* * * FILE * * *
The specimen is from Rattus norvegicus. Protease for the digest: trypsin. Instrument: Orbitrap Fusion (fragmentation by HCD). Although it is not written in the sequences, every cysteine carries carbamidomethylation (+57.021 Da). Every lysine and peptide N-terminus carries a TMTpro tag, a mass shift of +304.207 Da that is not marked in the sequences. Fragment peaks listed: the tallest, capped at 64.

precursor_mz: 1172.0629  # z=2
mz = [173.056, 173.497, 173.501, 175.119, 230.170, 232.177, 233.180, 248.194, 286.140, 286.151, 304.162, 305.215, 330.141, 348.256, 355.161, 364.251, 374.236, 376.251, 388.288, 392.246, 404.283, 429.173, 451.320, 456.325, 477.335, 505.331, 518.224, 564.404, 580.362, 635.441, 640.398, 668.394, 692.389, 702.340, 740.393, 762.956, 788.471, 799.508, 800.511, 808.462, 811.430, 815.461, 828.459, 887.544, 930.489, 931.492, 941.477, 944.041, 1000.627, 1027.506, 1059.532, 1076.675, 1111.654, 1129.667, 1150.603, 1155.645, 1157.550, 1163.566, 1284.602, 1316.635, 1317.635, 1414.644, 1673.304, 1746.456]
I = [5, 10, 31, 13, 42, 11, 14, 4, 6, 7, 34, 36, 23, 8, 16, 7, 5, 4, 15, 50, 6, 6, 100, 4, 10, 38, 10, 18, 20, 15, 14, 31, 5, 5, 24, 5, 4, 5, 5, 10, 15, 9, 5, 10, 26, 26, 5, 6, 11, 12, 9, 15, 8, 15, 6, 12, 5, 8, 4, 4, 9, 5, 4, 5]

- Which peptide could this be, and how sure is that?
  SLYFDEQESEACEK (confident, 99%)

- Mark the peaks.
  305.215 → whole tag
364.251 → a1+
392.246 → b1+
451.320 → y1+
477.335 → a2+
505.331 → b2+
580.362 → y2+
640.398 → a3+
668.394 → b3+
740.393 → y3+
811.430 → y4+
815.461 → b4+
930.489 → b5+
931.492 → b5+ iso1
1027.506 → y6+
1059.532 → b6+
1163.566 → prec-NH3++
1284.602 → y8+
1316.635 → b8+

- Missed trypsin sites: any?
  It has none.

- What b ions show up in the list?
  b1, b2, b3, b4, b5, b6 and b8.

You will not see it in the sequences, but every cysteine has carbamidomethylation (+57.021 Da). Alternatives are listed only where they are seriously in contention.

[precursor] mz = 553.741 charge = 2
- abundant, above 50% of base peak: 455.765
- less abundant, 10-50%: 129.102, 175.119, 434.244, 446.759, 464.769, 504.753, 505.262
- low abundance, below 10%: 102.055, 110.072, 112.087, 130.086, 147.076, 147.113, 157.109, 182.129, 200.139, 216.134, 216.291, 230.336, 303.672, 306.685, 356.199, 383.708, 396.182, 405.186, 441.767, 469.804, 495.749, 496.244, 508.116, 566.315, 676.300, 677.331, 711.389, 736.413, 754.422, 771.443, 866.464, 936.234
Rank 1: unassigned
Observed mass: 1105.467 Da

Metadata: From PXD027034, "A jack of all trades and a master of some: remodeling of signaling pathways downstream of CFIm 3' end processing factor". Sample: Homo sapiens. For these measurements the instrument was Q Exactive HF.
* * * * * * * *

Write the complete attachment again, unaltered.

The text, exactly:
The specimen is from Rattus norvegicus. Protease for the digest: trypsin. Instrument: Orbitrap Fusion (fragmentation by HCD). Although it is not written in the sequences, every cysteine carries carbamidomethylation (+57.021 Da). Every lysine and peptide N-terminus carries a TMTpro tag, a mass shift of +304.207 Da that is not marked in the sequences. Fragment peaks listed: the tallest, capped at 64.

precursor_mz: 1172.0629  # z=2
mz = [173.056, 173.497, 173.501, 175.119, 230.170, 232.177, 233.180, 248.194, 286.140, 286.151, 304.162, 305.215, 330.141, 348.256, 355.161, 364.251, 374.236, 376.251, 388.288, 392.246, 404.283, 429.173, 451.320, 456.325, 477.335, 505.331, 518.224, 564.404, 580.362, 635.441, 640.398, 668.394, 692.389, 702.340, 740.393, 762.956, 788.471, 799.508, 800.511, 808.462, 811.430, 815.461, 828.459, 887.544, 930.489, 931.492, 941.477, 944.041, 1000.627, 1027.506, 1059.532, 1076.675, 1111.654, 1129.667, 1150.603, 1155.645, 1157.550, 1163.566, 1284.602, 1316.635, 1317.635, 1414.644, 1673.304, 1746.456]
I = [5, 10, 31, 13, 42, 11, 14, 4, 6, 7, 34, 36, 23, 8, 16, 7, 5, 4, 15, 50, 6, 6, 100, 4, 10, 38, 10, 18, 20, 15, 14, 31, 5, 5, 24, 5, 4, 5, 5, 10, 15, 9, 5, 10, 26, 26, 5, 6, 11, 12, 9, 15, 8, 15, 6, 12, 5, 8, 4, 4, 9, 5, 4, 5]

- Which peptide could this be, and how sure is that?
  SLYFDEQESEACEK (confident, 99%)

- Mark the peaks.
  305.215 → whole tag
364.251 → a1+
392.246 → b1+
451.320 → y1+
477.335 → a2+
505.331 → b2+
580.362 → y2+
640.398 → a3+
668.394 → b3+
740.393 → y3+
811.430 → y4+
815.461 → b4+
930.489 → b5+
931.492 → b5+ iso1
1027.506 → y6+
1059.532 → b6+
1163.566 → prec-NH3++
1284.602 → y8+
1316.635 → b8+

- Missed trypsin sites: any?
  It has none.

- What b ions show up in the list?
  b1, b2, b3, b4, b5, b6 and b8.

You will not see it in the sequences, but every cysteine has carbamidomethylation (+57.021 Da). Alternatives are listed only where they are seriously in contention.

[precursor] mz = 553.741 charge = 2
- abundant, above 50% of base peak: 455.765
- less abundant, 10-50%: 129.102, 175.119, 434.244, 446.759, 464.769, 504.753, 505.262
- low abundance, below 10%: 102.055, 110.072, 112.087, 130.086, 147.076, 147.113, 157.109, 182.129, 200.139, 216.134, 216.291, 230.336, 303.672, 306.685, 356.199, 383.708, 396.182, 405.186, 441.767, 469.804, 495.749, 496.244, 508.116, 566.315, 676.300, 677.331, 711.389, 736.413, 754.422, 771.443, 866.464, 936.234
Rank 1: unassigned
Observed mass: 1105.467 Da

Metadata: From PXD027034, "A jack of all trades and a master of some: remodeling of signaling pathways downstream of CFIm 3' end processing factor". Sample: Homo sapiens. For these measurements the instrument was Q Exactive HF.